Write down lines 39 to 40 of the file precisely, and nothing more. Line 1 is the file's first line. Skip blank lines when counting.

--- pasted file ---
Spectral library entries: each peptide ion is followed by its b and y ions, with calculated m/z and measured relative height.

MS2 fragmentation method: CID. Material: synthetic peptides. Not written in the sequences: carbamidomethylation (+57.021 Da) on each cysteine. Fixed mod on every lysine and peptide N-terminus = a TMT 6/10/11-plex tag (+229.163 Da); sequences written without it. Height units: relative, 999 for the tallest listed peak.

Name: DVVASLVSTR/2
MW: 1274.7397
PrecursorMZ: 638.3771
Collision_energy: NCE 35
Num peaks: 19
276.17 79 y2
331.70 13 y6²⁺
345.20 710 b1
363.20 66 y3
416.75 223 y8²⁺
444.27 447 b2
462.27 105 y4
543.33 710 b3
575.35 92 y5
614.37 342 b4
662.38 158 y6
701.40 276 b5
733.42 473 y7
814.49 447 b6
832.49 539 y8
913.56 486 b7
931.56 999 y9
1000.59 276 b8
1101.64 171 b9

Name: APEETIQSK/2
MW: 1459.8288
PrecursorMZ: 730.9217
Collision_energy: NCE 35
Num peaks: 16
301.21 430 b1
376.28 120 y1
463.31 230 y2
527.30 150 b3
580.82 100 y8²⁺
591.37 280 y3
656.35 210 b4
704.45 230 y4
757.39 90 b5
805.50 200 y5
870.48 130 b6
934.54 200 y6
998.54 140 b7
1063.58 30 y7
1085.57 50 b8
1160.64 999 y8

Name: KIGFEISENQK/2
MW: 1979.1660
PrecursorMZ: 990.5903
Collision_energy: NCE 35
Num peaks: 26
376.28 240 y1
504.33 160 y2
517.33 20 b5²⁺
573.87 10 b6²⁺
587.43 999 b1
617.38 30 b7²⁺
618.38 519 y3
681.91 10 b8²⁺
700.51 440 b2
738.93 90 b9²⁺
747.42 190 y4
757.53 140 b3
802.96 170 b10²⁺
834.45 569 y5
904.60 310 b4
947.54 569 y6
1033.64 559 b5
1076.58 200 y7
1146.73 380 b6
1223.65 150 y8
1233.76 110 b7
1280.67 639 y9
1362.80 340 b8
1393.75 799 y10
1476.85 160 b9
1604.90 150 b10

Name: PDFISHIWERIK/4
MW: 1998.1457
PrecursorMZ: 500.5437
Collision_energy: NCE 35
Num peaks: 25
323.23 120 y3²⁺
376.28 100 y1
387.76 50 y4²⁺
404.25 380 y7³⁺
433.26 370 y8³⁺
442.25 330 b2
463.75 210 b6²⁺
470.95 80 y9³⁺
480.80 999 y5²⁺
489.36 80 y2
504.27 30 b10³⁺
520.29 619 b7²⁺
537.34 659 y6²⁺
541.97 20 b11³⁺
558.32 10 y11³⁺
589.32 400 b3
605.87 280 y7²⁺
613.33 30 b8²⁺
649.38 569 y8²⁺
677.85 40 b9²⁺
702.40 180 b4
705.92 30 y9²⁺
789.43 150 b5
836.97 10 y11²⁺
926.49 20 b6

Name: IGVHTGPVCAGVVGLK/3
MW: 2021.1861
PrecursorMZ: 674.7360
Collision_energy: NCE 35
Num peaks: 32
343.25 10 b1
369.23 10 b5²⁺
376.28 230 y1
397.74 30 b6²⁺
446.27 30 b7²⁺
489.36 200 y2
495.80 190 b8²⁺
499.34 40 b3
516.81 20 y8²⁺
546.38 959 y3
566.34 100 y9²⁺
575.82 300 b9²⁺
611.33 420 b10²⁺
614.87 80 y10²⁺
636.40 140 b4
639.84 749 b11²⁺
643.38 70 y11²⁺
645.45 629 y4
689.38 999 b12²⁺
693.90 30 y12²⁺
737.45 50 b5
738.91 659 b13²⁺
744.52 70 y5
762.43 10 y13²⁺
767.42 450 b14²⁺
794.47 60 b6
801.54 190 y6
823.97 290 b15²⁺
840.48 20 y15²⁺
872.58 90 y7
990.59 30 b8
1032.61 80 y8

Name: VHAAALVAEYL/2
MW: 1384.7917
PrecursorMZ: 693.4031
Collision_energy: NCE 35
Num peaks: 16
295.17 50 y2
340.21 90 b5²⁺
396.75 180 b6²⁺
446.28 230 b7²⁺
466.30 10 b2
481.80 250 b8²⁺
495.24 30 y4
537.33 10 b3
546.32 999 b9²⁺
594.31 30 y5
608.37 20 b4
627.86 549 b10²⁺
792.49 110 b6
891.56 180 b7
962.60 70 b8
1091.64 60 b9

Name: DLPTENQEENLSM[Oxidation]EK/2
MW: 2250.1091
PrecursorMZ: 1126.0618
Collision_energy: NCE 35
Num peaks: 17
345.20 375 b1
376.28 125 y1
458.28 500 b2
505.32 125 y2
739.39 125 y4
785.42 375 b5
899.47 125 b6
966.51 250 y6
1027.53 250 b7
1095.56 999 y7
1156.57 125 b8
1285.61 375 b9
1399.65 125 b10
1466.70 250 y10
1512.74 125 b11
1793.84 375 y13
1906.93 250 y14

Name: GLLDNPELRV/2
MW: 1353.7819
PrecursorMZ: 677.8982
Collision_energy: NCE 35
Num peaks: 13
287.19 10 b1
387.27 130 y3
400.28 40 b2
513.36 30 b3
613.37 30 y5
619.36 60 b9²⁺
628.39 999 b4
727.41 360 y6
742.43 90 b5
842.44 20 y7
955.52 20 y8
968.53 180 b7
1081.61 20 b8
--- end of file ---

704.45 230 y4
757.39 90 b5